Users of one of my apps heavily rely on widgets. They place them on their home screens to count days to specific events. It is therefore important to keep those widgets up to date and refresh them at least once per day.

Not long ago, I have been getting some emails (as well as 1-star reviews) from my users reporting that their widgets are not being updated properly on their phones.

The Android documentation says that to update a widget periodically at some interval, you can specify android:updatePeriodMillis attribute on the widget’s metadata - AppWidgetProviderInfo XML.

Unfortunately, despite setting this attribute in my app, widgets were still not updated reliably on some users’ phones.

The problem might be that some vendors introduce their own set of rules that restrict background processing and ignore this attribute altogether under some circumstances to artificially save some battery life.


Since I could not count on this attribute alone, I needed another solution to support it. Luckily, Android Jetpack has a component that could help me periodically update widgets - WorkManager. As of writing this article, it is the primary recommended API for background processing.

Quoting the documentation, WorkManager handles three types of persistent work:

  • Immediate: Tasks that must begin immediately and complete soon. May be expedited.
  • Long Running: Tasks which might run for longer, potentially longer than 10 minutes.
  • Deferrable: Scheduled tasks that start at a later time and can run periodically.

Support for the third type of work perfectly matched my use case so I decided to give it a try.

Here are the steps I took to import and setup WorkManager in my app:

1. Import the library into your Android project (using the newest version):

dependencies {
    val work_version = "2.7.1"

    // Java only

    // Kotlin + coroutines

2. Define the work

Here we specify what our work actually does. We do this by creating our own implementation of the Worker class and overriding the doWork() method. This method runs asynchronously on a background thread provided by WorkManager.

In this case, we simply grab a list of relevant widget ids and notify the AppWidgetManager to perform an update on them by sending an Intent.

class WidgetUpdateWorker(
    private val appContext: Context,
    workerParams: WorkerParameters
) : Worker(appContext, workerParams) {

    override fun doWork(): Result {
        // This line might be different in your case
        val widgetIds = DatabaseRepository.getWidgetIds()

        val intent = Intent(
            AppWidgetManager.ACTION_APPWIDGET_UPDATE, null, appContext,
        intent.putExtra(AppWidgetManager.EXTRA_APPWIDGET_IDS, widgetIds)

        return Result.success()

One thing to note here - MyAppWidgetProvider is a subclass of the AppWidgetProvider that is needed when creating a widget.

3. Define WorkRequest and schedule it

Now that we defined our work, it is necessary to specify how and when that work should be run. We do this by defining a WorkRequest. In our case, we simply want to run the work periodically at some interval.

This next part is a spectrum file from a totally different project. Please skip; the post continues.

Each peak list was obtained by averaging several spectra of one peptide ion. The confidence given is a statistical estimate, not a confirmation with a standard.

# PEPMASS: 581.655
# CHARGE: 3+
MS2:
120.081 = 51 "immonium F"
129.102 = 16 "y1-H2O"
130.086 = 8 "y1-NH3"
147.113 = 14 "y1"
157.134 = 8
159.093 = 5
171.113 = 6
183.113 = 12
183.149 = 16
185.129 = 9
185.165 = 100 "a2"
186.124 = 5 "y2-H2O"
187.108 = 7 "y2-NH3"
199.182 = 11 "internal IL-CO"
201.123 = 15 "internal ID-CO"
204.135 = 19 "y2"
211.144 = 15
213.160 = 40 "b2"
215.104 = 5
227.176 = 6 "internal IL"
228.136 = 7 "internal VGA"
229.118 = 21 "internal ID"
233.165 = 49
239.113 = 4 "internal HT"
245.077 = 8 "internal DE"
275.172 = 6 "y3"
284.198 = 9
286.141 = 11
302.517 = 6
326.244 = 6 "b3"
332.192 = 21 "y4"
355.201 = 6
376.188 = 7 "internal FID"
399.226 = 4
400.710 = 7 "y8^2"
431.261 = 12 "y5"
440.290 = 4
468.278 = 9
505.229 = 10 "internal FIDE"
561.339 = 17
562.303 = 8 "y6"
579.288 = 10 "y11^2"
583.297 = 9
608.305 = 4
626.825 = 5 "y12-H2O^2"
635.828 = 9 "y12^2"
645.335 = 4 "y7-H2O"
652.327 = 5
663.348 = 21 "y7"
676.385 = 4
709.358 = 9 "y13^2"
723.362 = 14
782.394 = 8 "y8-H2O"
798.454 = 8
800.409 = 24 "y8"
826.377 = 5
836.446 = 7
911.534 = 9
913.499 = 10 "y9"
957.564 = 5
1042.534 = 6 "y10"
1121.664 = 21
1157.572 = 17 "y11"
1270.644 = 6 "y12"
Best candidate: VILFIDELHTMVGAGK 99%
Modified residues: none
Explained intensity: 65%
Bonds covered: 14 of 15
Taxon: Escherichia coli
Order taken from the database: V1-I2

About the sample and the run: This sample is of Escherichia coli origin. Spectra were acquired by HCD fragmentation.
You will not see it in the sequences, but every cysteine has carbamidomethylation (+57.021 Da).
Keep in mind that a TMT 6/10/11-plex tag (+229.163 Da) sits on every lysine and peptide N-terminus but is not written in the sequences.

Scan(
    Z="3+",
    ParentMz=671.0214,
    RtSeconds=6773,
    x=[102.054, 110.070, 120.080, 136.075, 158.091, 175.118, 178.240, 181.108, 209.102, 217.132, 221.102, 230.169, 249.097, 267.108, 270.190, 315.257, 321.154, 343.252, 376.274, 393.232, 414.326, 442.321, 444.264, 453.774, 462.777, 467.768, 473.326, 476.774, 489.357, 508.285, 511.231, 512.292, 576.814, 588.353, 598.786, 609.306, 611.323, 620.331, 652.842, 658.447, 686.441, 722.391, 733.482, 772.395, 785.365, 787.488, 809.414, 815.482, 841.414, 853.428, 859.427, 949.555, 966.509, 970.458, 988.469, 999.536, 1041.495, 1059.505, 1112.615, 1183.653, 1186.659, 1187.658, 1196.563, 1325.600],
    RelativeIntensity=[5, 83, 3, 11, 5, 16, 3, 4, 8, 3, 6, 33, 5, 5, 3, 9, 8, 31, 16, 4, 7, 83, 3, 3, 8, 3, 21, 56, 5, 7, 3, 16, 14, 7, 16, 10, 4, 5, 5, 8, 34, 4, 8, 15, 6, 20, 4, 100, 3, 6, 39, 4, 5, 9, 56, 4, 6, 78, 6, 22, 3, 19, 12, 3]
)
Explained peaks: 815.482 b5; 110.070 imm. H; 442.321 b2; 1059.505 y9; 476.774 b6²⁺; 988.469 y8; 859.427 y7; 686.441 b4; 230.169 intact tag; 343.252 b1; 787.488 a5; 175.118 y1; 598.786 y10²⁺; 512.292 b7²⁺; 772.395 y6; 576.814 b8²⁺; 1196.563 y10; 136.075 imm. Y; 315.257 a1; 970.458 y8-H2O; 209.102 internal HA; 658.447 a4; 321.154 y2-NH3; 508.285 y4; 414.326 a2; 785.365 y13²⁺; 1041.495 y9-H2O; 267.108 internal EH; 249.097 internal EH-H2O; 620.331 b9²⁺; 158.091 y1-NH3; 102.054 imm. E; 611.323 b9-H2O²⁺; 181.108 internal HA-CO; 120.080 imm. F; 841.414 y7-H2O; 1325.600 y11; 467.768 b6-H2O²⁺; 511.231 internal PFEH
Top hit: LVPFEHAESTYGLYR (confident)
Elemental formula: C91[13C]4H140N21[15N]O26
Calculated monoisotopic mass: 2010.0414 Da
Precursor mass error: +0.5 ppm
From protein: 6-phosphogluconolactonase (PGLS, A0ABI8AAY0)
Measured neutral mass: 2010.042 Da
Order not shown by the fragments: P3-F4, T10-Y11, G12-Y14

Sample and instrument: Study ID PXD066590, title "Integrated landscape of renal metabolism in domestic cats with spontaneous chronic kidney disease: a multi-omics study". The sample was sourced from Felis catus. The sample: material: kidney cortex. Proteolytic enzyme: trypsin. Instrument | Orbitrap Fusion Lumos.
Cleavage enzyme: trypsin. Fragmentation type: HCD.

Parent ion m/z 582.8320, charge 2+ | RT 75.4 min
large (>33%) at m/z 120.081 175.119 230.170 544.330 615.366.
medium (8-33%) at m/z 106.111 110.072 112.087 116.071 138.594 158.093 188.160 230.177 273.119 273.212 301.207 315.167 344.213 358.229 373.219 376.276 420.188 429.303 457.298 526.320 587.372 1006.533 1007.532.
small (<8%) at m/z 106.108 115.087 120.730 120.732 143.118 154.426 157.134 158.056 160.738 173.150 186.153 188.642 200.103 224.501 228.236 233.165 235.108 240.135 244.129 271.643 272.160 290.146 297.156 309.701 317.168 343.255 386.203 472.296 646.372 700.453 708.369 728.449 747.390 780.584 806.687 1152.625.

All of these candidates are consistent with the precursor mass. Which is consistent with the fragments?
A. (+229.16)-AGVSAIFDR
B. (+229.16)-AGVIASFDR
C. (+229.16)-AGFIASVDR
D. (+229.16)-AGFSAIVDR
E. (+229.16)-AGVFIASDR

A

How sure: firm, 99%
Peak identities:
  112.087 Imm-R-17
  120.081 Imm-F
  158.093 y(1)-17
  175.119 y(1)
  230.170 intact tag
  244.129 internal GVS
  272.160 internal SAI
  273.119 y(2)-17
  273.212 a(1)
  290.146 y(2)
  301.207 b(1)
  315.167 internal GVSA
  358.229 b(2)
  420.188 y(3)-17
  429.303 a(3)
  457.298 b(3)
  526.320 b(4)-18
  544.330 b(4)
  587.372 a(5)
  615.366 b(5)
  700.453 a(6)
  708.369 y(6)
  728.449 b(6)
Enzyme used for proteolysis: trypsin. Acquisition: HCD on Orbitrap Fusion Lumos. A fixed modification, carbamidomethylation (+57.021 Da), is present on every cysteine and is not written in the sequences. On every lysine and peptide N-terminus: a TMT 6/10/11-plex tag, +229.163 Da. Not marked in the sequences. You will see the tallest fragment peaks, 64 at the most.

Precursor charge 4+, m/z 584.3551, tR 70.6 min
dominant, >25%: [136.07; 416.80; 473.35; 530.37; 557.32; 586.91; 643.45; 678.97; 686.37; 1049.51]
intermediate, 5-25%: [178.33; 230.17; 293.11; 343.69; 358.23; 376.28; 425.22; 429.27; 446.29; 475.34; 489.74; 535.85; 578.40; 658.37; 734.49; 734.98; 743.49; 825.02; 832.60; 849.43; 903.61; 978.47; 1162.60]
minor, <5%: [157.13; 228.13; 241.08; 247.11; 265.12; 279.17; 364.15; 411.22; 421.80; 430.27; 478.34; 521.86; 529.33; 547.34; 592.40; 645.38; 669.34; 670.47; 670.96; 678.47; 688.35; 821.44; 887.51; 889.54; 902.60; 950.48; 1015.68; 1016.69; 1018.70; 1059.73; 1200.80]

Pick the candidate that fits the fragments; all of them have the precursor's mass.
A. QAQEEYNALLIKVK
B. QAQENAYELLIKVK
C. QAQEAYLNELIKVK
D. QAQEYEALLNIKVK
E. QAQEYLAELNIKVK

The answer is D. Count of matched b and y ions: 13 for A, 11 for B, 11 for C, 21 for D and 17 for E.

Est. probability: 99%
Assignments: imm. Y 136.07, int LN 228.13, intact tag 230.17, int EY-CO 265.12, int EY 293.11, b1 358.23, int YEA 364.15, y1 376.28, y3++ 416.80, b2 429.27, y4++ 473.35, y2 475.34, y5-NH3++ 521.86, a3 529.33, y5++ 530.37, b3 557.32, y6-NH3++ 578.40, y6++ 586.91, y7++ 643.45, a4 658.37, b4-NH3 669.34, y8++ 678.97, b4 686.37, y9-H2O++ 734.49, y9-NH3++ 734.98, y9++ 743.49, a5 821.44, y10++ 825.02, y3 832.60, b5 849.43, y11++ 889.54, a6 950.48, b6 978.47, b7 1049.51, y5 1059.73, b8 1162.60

val widgetUpdateRequest = PeriodicWorkRequestBuilder<WidgetUpdateWorker>(
    4, TimeUnit.HOURS

Finally, we can put everything together and schedule our work. The code below could be placed in the Application.onCreate() or in your main activity’s onCreate().


The first parameter - "widgetUpdateWork" is a unique name that identifies the work.

The ExistingPeriodicWorkPolicy.KEEP flag tells the WorkManager to keep using the existing work if there is one already scheduled with the same name.

The third parameter is a WorkRequest that we’ve just defined.

And that’s it! The work is now scheduled and our widgets are going to be periodically updated.

As a side note, there are many benefits to using the WorkManager versus relying on the standard way of updating the widgets. Here are some of them:

  • Once you specify the android:updatePeriodMillis attribute, it is fixed and cannot be changed in any other way than updating the app with a new value. On the other hand, you can let your users decide how often widgets should be updated with WorkManager and change this value at runtime.
  • WorkManager automatically ensures that the scheduled tasks are going to finish even when the OS decides to kill the app to reclaim some memory.
  • Internally, WorkManager uses JobScheduler (on API 23+) or a combination of AlarmManager and BroadcastReceiver on older versions. This makes it less likely to be restricted by some vendors.

After introducing WorkManager, the number of emails from my users about their widgets not being updated properly dropped significantly.


To summarize, here are the key points from this post:

  • Some vendors restrict background processing in order to save some battery life. Because of this, the standard way of updating widgets (with the android:updatePeriodMillis attribute) doesn’t always work.
  • To solve this problem, we can introduce WorkManager that will periodically update widgets and make sure that they are up to date.